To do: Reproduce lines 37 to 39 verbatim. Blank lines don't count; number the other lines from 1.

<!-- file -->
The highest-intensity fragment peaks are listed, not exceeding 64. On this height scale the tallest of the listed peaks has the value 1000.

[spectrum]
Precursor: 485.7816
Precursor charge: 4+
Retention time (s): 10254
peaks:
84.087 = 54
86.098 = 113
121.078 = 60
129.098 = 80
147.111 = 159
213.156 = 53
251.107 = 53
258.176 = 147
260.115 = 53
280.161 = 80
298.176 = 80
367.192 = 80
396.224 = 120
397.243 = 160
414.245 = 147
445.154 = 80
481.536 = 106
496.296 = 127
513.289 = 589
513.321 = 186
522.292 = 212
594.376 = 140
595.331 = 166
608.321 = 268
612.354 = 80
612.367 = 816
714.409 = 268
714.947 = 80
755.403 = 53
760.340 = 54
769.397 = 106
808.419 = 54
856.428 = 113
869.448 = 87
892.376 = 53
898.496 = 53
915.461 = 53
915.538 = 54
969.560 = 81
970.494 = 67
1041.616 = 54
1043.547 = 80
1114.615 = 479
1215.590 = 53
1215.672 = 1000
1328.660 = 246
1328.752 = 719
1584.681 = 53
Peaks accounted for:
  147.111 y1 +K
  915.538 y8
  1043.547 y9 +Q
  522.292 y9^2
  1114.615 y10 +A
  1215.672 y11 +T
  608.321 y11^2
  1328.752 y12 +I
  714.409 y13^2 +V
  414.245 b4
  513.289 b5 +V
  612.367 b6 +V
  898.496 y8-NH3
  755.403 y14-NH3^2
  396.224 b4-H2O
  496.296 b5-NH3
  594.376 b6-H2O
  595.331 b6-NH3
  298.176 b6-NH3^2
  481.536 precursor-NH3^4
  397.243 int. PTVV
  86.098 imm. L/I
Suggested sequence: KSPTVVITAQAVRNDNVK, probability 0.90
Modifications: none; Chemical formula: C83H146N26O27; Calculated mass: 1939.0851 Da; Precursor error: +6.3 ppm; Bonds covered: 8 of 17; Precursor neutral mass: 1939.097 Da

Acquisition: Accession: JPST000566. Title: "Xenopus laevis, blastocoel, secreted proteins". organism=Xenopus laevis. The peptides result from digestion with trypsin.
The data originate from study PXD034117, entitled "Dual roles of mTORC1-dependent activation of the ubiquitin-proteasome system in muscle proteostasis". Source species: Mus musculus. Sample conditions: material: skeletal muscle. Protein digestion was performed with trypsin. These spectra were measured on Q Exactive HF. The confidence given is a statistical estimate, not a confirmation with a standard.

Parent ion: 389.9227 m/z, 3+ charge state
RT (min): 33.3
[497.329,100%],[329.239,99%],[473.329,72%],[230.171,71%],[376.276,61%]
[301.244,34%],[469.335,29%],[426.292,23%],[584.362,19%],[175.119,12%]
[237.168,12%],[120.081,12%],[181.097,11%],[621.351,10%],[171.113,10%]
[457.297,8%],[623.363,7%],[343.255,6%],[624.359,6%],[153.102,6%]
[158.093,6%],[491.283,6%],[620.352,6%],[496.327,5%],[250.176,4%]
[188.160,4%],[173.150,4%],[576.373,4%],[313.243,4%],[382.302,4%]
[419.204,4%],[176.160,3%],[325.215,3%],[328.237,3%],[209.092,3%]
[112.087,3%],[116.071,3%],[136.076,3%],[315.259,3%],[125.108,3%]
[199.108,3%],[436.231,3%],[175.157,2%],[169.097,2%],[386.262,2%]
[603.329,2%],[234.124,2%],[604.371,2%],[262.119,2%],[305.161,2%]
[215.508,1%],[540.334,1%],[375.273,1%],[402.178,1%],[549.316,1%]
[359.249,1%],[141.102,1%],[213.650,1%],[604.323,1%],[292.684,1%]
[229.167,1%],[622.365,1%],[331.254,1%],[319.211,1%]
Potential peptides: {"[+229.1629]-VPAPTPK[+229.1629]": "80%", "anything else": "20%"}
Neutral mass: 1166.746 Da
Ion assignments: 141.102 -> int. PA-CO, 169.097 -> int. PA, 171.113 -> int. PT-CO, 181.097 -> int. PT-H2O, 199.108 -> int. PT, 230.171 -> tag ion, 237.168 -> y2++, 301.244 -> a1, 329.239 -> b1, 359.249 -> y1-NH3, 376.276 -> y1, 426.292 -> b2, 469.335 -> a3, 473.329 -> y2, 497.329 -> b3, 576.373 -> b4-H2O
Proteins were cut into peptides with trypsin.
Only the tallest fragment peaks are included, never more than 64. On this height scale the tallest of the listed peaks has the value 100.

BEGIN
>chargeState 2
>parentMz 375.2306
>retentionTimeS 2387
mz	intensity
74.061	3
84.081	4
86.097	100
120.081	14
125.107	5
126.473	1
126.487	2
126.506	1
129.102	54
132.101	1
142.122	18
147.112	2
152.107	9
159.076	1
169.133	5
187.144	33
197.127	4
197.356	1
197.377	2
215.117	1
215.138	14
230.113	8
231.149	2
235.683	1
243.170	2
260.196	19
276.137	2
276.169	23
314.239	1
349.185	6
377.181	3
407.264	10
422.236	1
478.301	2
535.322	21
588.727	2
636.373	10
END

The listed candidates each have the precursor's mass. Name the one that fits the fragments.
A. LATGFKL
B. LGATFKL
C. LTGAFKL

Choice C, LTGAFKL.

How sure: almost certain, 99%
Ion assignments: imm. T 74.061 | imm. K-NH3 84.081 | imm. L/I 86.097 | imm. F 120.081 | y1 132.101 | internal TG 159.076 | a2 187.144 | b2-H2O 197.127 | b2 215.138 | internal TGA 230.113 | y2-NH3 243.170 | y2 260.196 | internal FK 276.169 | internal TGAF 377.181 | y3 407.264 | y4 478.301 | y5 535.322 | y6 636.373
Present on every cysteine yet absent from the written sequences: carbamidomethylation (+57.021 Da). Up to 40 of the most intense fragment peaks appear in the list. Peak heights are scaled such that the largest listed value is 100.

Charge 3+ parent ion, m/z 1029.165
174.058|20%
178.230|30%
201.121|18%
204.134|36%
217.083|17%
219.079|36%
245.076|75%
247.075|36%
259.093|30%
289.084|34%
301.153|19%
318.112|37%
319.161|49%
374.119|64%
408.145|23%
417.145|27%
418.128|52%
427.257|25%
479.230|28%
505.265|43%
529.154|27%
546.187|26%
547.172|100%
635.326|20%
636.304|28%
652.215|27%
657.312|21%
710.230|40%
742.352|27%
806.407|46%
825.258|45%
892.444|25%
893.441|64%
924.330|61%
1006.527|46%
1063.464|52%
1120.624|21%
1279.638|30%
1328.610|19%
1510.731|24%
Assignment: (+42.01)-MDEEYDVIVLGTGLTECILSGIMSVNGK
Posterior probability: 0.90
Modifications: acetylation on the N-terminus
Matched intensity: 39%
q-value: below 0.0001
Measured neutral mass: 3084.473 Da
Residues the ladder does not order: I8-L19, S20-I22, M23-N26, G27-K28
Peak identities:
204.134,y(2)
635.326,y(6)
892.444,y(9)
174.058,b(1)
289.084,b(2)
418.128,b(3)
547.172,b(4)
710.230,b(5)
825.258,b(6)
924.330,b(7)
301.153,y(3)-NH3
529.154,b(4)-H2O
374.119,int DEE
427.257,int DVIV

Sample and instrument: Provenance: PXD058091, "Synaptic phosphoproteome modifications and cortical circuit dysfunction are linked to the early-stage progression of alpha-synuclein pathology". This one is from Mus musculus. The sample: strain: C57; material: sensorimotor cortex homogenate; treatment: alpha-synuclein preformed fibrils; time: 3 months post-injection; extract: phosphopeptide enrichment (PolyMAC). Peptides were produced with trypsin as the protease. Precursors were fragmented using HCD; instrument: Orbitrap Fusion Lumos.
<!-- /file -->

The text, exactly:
769.397 = 106
808.419 = 54
856.428 = 113